I understand your family has been in the Valley a long time.
Yes, I am an old timer! You know Burlingame Hall at the Church? I was a friend of Carrie Burlingame, for example, who also created the Women’s Club. My parents bought the land I live on–which includes Westerbeke Ranch–for $25/acre in 1935. And my grandfather, John Van Hoosear was an electrical engineer and his company brought electricity to the City of Sonoma in 1906. The Van Hoosear Wildflower Preserve is named after him.
Did you have a happy childhood?
I was born with a silver spoon in my mouth. I had a very privileged childhood growing up in this beautiful place in this beautiful valley with my sisters. I have a twin sister you know, plus my late sister Patty Westerbeke.
And how about this home you live in?
My husband and I built this house in 1976; it was one of the very first solar houses and was featured on the cover of Sunset Magazine.
What’s it like living here in the woods? I said hello to your chickens.
We love the chickens, they think we are the center of the world, but there are all sorts of animals here. It’s a nature preserve! I’m down to two chickens recently due to bobcats. Before that a coyote killed three birds, took one to eat and left the other two on the ground. So all we have now is a boy and a girl, but we’re counting on a new flock! I was called this summer and told “Hey, there’s a big rattlesnake asleep on the deck!” I said, “Leave him alone.” A few days later we caught him and released him well away from the house.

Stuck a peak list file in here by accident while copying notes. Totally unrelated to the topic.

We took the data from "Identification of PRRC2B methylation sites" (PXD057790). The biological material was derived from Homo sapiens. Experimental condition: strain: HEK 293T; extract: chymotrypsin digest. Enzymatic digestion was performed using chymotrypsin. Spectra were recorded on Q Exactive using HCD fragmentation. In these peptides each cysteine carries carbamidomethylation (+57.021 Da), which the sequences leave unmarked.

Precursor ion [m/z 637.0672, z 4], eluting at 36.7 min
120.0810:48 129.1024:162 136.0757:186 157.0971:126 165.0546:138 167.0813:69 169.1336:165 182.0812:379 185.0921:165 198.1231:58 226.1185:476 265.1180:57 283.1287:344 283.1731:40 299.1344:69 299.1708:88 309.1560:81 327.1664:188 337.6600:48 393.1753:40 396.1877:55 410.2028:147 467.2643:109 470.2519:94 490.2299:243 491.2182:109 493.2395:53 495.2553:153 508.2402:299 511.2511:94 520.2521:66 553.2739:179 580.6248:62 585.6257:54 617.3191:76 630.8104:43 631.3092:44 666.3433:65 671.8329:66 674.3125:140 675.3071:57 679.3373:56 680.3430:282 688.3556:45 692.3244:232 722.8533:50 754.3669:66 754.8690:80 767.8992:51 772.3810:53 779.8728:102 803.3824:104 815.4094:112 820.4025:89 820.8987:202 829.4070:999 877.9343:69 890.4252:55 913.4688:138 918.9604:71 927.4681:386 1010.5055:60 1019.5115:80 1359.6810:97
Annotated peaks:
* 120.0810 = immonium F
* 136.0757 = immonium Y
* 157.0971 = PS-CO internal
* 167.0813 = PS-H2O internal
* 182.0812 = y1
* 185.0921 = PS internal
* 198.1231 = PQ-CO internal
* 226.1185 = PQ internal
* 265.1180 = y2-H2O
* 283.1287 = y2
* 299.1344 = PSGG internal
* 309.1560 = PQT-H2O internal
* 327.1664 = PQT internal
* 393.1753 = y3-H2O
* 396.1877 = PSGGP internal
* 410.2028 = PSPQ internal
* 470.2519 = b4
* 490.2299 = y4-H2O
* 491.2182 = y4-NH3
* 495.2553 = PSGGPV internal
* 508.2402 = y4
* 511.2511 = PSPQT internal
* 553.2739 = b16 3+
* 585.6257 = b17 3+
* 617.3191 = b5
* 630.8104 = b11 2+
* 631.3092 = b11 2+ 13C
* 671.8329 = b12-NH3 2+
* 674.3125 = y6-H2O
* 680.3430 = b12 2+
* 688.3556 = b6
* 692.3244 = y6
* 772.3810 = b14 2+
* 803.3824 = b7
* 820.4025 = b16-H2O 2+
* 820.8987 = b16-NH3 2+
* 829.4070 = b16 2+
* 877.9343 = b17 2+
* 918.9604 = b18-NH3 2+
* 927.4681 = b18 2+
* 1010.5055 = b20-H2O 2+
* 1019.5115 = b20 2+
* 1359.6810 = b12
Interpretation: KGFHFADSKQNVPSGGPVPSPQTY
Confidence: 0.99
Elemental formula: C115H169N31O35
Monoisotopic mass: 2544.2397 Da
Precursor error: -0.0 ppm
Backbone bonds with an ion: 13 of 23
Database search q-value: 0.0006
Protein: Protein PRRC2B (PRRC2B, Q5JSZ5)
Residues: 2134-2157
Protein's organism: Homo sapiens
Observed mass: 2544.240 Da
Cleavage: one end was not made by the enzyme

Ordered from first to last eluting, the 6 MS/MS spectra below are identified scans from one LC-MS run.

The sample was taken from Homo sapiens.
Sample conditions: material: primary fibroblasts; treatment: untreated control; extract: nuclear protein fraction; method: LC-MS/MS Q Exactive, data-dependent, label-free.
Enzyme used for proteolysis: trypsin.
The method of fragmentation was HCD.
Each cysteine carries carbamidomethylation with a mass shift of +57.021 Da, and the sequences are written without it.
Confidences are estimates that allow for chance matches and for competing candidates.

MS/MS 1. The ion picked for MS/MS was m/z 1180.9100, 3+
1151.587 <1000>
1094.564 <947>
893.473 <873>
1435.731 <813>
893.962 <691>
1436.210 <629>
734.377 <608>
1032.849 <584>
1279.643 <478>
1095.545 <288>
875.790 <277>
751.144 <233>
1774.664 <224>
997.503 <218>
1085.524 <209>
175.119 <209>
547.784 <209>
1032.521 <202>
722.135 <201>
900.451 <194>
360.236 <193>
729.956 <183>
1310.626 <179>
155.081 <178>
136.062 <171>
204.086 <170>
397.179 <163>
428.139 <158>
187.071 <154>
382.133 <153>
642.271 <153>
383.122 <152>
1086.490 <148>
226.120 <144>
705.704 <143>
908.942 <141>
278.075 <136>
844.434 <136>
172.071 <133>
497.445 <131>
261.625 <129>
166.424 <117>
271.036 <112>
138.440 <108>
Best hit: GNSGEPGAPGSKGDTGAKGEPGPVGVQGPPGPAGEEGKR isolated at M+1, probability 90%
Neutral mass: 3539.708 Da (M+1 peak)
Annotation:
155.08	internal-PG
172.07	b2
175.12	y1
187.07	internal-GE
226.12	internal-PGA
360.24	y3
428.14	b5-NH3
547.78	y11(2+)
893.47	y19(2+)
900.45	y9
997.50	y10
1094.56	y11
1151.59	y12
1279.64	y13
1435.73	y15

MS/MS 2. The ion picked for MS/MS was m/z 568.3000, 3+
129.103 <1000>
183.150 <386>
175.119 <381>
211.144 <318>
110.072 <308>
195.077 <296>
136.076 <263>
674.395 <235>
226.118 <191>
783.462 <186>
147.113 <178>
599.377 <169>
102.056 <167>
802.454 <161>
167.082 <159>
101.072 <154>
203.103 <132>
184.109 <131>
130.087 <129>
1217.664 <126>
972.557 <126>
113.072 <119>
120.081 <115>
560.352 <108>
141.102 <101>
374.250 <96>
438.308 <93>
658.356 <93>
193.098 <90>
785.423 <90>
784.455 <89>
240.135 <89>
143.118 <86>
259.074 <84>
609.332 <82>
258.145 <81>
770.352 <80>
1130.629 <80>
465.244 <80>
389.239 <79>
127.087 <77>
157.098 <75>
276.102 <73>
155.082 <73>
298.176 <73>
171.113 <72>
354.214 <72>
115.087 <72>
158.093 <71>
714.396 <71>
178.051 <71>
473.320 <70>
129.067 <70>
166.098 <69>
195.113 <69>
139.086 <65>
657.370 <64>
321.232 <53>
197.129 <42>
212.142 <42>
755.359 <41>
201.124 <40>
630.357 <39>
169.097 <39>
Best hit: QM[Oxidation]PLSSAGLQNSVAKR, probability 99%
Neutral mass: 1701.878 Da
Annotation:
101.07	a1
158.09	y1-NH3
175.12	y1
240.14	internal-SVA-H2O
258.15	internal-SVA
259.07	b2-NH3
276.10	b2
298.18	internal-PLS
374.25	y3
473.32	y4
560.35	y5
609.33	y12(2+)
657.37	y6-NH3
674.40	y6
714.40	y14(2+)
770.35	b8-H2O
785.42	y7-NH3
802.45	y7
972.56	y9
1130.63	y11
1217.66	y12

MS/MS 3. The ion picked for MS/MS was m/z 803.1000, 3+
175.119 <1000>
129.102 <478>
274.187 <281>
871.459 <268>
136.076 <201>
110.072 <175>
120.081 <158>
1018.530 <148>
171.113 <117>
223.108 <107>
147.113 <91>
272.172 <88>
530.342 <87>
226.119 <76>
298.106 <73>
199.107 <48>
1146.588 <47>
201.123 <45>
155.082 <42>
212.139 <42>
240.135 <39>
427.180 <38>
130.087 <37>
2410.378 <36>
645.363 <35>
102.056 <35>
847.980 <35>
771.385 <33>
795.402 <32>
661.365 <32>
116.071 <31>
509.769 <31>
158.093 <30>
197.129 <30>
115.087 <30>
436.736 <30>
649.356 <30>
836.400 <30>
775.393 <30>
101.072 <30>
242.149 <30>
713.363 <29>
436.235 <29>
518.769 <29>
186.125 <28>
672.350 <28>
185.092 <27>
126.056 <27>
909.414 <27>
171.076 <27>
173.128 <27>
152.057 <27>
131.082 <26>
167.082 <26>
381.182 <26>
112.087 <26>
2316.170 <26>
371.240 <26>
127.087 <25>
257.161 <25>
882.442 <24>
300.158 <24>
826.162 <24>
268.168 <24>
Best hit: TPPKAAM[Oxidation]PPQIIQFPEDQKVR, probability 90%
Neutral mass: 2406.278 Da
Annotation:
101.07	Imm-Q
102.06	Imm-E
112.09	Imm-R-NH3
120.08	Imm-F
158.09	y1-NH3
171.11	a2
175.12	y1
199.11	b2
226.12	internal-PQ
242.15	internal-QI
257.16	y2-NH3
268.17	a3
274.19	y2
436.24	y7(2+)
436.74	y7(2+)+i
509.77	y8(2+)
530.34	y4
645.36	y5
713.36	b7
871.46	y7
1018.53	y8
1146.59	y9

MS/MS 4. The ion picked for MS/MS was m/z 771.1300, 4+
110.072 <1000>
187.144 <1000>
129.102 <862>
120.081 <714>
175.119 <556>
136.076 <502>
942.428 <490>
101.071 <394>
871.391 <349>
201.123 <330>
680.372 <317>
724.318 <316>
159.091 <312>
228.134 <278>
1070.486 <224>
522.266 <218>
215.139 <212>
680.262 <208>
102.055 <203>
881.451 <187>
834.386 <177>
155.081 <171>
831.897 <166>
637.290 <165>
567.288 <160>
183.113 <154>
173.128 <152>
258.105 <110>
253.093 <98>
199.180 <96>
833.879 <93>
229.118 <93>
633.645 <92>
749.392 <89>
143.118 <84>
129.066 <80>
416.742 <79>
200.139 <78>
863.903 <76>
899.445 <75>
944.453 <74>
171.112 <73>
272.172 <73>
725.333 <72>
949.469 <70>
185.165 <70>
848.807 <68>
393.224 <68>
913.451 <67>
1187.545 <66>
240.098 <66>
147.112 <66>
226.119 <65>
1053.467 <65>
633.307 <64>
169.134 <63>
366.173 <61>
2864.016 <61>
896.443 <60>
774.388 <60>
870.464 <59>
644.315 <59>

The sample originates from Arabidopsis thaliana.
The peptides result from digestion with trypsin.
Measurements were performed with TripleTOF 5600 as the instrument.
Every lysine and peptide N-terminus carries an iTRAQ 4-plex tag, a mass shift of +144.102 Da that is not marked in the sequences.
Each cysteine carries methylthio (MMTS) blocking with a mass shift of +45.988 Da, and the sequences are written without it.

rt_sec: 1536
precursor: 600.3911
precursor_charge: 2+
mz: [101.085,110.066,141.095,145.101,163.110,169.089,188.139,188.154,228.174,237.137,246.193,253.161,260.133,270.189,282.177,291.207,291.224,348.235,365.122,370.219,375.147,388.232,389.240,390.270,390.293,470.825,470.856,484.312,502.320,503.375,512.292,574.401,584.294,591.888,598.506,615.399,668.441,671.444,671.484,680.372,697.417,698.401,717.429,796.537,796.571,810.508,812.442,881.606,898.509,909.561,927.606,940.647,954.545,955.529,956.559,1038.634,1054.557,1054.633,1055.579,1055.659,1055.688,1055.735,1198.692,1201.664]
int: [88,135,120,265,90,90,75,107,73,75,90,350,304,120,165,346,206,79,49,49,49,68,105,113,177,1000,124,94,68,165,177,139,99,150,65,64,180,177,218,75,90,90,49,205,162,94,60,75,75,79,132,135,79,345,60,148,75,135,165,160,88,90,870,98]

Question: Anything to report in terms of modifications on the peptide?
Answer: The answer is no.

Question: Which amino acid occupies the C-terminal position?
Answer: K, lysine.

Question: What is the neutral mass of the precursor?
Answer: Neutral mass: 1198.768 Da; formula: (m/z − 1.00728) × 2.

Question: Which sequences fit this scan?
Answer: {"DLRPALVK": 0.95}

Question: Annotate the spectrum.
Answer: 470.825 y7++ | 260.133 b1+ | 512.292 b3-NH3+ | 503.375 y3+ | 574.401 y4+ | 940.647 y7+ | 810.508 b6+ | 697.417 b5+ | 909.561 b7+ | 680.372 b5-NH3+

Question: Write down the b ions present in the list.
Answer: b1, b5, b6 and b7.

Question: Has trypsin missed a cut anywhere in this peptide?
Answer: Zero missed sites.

Tell me about your husband.
Fred passed away a couple of years ago. We were no longer together, but still close friends. He was a brilliant man, very intellectual and creative, a teacher. He started a school in Marin and taught at the Thatcher School. I met Fred in New York while I was at NYU. We were married after I returned to California to go to UC Berkeley.
How would you describe yourself?
Oh my. My parents were “Good Republicans” but basically I consider myself a Socialist, a big fan of Naomi Klein. I’m a “Cassandra.” Nobody wants to hear what I have to say or believes me, even though I’m telling the truth.
Like the fight over the hospital?
Yes! I had so much fun! In the end, rebuilding and adding to the existing hospital turned out right. They ended up doing what I had proposed at the very beginning.
Well, here we are in 2018.
I have seven grandchildren, and the world we’re handing them doesn’t look so good. I’ve been an environmentalist since 1969 when oil slicks hit the Santa Barbara coast; I was in the Sierra Club in my 20s. I fought to save the Geysers, opposed the dredging of the Petaluma River and started the Environmental Forum in Marin.
And your current thoughts?
There are too many of us; we need to stop breeding! And we are so wasteful. I’m not very hopeful. I know people prefer to put on a happy face, but need to face up to reality and talk more about suffering and our sorrows.
— Interview by Larry Barnett